PolitiFact seeks donations for State of the Union live-fact-checking operation

2011 State of the Union by President Barack Obama

Photo via Chuck Kennedy (Executive Office of the President of the United States)/Wikimedia Commons (Public domain)

Is crowdfunded fact-checking the future of journalism?

Since 2007 PolitiFact, a division of the Tampa Bay Times, has scrutinized the comments of politicians and prominent media figures, deploying its signature “Truth-O-Meter” to let readers know whether a particular claim is true, “pants on fire,” or somewhere in between. Now, the Pulitzer Prize–winning fact-checker is looking to do something fresh for its coverage of President Barack Obama‘s Jan. 20 State of the Union address to Congress. To pull it off, they’re asking for reader help.

On Dec. 31, PolitiFact announced the creation of a Kickstarter campaign to raise $15,000 for an operation to fact-check President Obama’s address and the Republican response in real time. At press time, the Kickstarter had raised over $12,000. With 11 days left in the campaign, it seems likely to surpass its original goal.

“[In the past] we’ve focused most of our live fact checking efforts on debates,” PolitiFact editor Angie Holan told the Daily Dot in a recent interview. “On debate night we would watch the debates and use Twitter, [and] we were just thinking that we could cover the State of the Union that way and explore some new tech tools to do it.”

For those wondering how the $15,000 will be spent, the Kickstarter has a list of objectives, which include funding the staff of 10 journalists around the clock until Obama’s speech and the Republican response are fully vetted, live-blogging and annotation technology, and the cost of Kickstarter fees and rewards.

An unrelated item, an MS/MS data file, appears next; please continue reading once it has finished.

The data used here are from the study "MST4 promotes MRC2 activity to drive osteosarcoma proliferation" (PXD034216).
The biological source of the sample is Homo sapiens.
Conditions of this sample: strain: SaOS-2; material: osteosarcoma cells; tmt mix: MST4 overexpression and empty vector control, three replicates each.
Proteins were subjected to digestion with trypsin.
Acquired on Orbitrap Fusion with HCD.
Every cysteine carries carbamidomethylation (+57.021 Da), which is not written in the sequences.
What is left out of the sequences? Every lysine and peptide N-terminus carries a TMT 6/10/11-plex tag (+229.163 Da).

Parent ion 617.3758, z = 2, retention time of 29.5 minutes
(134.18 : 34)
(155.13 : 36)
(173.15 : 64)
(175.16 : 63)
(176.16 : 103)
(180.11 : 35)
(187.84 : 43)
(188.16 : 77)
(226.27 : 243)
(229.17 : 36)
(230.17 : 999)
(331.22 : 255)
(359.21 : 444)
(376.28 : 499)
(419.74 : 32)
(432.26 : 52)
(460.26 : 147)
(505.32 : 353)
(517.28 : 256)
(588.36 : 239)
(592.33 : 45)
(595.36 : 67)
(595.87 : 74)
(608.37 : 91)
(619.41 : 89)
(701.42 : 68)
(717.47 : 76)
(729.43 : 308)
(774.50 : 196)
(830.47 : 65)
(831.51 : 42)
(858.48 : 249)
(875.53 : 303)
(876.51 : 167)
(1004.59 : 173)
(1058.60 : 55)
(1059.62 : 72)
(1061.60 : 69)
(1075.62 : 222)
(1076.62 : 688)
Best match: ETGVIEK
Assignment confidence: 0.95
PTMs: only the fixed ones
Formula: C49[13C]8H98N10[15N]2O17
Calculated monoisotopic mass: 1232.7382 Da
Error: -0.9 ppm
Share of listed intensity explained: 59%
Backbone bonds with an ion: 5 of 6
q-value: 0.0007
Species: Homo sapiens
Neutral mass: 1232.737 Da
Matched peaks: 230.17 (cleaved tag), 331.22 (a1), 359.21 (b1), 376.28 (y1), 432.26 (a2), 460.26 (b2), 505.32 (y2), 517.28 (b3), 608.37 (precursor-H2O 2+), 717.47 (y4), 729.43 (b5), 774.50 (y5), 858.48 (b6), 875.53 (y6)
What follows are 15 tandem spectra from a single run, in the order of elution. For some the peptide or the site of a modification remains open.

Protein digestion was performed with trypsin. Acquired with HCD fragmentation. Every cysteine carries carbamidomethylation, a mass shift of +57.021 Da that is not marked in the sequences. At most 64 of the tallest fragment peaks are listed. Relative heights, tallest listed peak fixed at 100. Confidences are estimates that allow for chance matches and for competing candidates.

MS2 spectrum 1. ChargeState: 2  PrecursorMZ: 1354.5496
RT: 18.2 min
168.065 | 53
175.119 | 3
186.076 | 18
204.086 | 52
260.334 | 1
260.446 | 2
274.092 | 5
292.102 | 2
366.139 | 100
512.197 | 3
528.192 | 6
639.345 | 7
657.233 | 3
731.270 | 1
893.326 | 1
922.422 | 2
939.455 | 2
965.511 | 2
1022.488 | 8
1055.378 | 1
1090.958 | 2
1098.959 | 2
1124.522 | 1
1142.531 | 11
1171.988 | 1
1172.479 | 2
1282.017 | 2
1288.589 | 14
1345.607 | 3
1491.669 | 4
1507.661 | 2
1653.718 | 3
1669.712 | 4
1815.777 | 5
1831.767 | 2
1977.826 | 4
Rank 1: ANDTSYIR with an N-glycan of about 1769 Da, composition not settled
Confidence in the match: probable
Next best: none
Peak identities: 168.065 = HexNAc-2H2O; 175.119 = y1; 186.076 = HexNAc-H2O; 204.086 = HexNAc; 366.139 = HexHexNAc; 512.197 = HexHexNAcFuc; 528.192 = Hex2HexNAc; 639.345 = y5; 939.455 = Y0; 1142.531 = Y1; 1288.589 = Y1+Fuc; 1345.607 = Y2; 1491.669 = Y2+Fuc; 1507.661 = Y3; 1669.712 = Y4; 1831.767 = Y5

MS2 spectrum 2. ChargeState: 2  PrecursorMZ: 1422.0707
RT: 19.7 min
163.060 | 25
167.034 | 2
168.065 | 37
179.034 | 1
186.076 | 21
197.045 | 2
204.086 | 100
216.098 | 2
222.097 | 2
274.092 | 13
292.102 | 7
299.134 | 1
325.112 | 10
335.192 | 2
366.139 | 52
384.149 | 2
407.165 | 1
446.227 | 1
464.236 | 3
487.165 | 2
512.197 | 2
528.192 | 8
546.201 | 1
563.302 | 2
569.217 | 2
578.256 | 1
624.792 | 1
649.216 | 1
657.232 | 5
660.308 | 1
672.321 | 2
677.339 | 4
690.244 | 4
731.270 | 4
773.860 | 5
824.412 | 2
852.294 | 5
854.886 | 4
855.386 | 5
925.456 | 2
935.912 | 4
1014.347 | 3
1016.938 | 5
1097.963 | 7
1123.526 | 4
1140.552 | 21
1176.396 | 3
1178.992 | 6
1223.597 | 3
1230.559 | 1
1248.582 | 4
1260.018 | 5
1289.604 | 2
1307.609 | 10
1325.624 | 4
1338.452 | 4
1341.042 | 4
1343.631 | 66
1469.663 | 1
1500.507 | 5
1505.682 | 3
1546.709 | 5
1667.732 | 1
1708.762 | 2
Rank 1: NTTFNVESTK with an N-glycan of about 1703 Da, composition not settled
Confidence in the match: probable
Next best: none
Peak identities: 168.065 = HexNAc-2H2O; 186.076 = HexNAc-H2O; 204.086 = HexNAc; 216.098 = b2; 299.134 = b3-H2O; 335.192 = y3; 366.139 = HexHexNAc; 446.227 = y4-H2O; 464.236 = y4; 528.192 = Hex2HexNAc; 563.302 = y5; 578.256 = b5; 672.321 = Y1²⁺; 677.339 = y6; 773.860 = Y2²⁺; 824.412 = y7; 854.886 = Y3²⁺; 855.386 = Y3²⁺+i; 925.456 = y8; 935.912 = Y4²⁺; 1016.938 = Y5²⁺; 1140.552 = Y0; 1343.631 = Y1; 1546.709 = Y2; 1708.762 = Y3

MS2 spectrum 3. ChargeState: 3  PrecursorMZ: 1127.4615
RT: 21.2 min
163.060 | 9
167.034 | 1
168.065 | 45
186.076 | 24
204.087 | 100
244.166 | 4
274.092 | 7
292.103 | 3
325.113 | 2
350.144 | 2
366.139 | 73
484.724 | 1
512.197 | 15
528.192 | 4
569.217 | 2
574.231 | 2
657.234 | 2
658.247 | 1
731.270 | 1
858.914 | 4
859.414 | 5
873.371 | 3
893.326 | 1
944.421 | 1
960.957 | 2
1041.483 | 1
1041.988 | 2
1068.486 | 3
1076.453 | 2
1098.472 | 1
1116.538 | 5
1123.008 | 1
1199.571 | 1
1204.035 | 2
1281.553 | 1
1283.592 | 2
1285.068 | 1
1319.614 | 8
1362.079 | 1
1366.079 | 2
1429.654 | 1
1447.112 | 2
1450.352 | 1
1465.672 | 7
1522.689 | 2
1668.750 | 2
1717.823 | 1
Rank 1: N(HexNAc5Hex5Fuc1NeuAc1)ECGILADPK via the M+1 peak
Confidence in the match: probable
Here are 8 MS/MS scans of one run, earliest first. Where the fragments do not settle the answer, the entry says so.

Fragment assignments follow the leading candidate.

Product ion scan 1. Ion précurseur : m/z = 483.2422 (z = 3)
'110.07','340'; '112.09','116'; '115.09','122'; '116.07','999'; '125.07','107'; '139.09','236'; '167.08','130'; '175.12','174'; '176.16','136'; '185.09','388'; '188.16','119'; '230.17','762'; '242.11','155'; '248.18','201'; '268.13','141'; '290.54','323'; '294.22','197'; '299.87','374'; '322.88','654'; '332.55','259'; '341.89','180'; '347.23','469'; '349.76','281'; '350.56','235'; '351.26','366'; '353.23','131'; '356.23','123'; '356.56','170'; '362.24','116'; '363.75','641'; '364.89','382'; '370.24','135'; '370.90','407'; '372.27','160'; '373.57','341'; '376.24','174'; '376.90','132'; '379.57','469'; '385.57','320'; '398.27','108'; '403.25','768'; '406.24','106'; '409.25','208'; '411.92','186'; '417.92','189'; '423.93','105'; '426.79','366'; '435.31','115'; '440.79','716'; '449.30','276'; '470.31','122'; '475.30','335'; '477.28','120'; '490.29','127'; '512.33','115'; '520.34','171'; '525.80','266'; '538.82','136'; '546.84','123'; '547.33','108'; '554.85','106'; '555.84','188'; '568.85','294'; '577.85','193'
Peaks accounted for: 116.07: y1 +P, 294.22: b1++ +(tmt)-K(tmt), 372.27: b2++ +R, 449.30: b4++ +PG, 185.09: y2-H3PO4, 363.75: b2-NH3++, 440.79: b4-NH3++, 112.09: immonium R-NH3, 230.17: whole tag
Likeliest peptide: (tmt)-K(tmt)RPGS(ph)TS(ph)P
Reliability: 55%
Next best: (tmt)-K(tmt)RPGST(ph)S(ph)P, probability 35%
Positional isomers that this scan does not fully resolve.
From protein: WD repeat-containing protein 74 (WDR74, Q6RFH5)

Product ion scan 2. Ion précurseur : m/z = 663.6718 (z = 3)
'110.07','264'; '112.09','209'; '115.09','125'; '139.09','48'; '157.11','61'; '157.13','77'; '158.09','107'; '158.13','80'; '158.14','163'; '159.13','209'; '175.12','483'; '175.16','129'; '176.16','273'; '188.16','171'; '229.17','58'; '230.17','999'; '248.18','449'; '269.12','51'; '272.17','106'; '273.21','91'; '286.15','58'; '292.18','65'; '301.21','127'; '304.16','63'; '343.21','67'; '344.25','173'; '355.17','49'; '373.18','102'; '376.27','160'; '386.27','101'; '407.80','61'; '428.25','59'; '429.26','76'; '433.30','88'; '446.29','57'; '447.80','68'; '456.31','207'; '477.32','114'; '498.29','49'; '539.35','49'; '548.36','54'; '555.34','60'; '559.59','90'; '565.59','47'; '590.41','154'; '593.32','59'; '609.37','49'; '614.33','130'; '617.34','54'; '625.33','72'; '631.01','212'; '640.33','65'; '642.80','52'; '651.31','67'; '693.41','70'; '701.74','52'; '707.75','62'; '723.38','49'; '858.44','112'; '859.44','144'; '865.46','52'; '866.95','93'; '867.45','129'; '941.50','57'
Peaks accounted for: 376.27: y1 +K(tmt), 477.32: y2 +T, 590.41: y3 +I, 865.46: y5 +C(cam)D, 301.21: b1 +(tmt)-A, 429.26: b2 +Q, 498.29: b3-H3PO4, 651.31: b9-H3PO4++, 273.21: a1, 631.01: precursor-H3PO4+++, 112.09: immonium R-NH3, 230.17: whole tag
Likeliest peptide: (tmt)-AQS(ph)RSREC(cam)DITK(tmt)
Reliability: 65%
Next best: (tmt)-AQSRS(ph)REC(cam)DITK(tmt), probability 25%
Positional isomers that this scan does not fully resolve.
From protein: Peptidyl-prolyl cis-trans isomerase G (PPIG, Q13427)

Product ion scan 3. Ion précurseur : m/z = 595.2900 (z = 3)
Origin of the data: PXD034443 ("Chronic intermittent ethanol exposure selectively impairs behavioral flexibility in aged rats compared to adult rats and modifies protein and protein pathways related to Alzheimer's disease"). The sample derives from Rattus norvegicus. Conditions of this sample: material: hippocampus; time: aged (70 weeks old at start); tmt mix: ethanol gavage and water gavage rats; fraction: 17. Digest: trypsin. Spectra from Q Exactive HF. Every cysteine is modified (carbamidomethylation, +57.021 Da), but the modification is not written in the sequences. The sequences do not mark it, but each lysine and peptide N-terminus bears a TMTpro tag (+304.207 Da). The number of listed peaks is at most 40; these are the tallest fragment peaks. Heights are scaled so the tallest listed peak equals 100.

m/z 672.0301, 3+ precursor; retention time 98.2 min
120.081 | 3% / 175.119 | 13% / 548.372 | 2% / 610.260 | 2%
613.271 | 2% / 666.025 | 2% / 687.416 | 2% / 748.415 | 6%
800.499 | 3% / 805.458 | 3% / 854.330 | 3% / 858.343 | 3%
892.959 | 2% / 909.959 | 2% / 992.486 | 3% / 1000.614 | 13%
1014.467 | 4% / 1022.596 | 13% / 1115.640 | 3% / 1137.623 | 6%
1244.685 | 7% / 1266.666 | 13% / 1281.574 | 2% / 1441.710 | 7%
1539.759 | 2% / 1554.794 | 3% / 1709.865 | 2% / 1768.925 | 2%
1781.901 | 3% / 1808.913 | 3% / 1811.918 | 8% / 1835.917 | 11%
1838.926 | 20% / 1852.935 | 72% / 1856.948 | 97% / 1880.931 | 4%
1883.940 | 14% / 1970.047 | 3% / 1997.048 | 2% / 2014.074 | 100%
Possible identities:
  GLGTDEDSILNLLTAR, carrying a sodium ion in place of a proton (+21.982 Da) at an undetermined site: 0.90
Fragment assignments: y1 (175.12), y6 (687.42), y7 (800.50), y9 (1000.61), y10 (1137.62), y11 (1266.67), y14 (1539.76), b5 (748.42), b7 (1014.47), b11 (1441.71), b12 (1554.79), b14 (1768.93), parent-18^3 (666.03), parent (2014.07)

PolitiFact is not immune to the broader obstacles facing all journalistic institutions. Its Kickstarter informs readers that the organization has “been subsidized by [the Tampa Bay Times] for years but are looking for ways to expand our financial support.”

Should the Kickstarter prove to be a success, Holan says PolitiFact will be “very likely to come back and try another.”

Live fact-checking of events also raises concerns about the balance between speed and accuracy for an organization that prides itself on setting the record straight. When asked about this balance and the impetus for live-fact-checking an event like the State of the Union, Holan said, “People want good, accurate, thorough information, but they also want it at the moment that they’re interested in it. We feel a responsibility to be accurate first, but timely second.”

PolitiFact is not expecting too many major surprises during the State of the Union, given the careful vetting and preparation that goes into a speech of this nature. Instead, Holan believes PolitiFact’s coverage will be most useful in providing the proper context for claims made by both sides.

After the speeches have concluded, PolitiFact will annotate them line by line, offering readers context for the politicians’ statements. Anyone who donates at least $10 to the Kickstarter campaign will receive an annotated copy of both speeches by 5am EST on Jan. 21.

Photo via Chuck Kennedy (Executive Office of the President of the United States)/Wikimedia Commons (Public domain)

Alex La Ferla

Alex La Ferla

Alex La Ferla is a writer, artist, and architect living and working in New York City. His work for the Daily Dot focused on internet culture.